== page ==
How here’s where it gets interesting. It turned out that ten years before, this same bride had been living in a homeless shelter. She had been fortunate enough to get a good job and get back on her feet, but now she had the idea of using her savings to treat the down and outs of Boston to a night on the town. So in June of 1990 the Hyatt Hotel hosted a party such as it had never seen before. The hostess changed the menu to boneless chicken—“in honour of the groom”, she said—and sent invitations to shelters and rescue missions throughout the city. That summer night, people who were used to eating out of garbage cans dined on chicken cordon bleu. Hyatt waiters in tuxedos served hors d’ouevres to elderly vagrants propped up by crutches and walkers. Bag ladies and drug addicts took a night off from the hard life on the sidewalks outside and sipped champagne, ate chocolate wedding cake, and danced to big band melodies late into the night.[1]

For this jilted bride to be, this unusual dinner party was an angry response to the collapse of her wedding plans. For us, however, Jesus is inviting us to embrace it as a way of life. Look again at verses 12-14:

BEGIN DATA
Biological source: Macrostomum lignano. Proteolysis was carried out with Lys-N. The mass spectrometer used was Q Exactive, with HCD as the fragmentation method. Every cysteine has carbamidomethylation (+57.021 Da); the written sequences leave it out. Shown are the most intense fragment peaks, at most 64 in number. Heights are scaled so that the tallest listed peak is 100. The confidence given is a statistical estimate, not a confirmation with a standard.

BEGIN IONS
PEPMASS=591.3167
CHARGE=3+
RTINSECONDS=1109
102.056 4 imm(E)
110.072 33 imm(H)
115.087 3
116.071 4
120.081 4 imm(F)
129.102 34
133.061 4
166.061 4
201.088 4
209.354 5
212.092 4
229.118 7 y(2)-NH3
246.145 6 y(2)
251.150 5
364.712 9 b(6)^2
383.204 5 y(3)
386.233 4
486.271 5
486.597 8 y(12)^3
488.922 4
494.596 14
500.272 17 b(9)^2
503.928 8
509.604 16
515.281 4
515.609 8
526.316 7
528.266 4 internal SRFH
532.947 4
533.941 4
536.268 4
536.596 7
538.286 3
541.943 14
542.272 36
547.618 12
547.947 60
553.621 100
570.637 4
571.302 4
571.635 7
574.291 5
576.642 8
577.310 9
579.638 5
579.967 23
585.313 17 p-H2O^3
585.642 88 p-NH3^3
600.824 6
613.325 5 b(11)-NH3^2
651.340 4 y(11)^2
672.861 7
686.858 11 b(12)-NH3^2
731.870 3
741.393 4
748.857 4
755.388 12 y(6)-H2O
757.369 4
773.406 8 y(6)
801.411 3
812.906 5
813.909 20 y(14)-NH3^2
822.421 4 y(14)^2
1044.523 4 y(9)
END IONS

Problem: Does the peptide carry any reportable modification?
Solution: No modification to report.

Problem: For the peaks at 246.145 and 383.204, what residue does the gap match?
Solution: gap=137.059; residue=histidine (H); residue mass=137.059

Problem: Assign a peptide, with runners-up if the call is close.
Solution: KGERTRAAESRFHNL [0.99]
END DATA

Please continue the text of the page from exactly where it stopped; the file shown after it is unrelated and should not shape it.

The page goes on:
“When you give a luncheon or a dinner, do not invite your friends or your brothers or your relatives or rich neighbours, in case they may invite you in return, and you will be repaid. But when you give a banquet, invite the poor, the crippled, the lame, and the blind. And you will be blessed, because they cannot repay you, for you will be repaid at the resurrection of the righteous”.

This parable cuts me to the heart, because I have to admit that most of my social interaction is chosen on the basis of my own enjoyment. “I’ll go and visit so and so—that’s always enjoyable for me.” But Jesus is inviting me to make those decisions on the basis of unconditional love. I don’t think Jesus is literally condemning every family party or quiet dinner between friends. I think he’s challenging us to look for creative ways of reaching out to those who have no friends and no status in society at all. I find it interesting that the literal meaning of the word ‘hospitality’ is ‘love for the stranger’.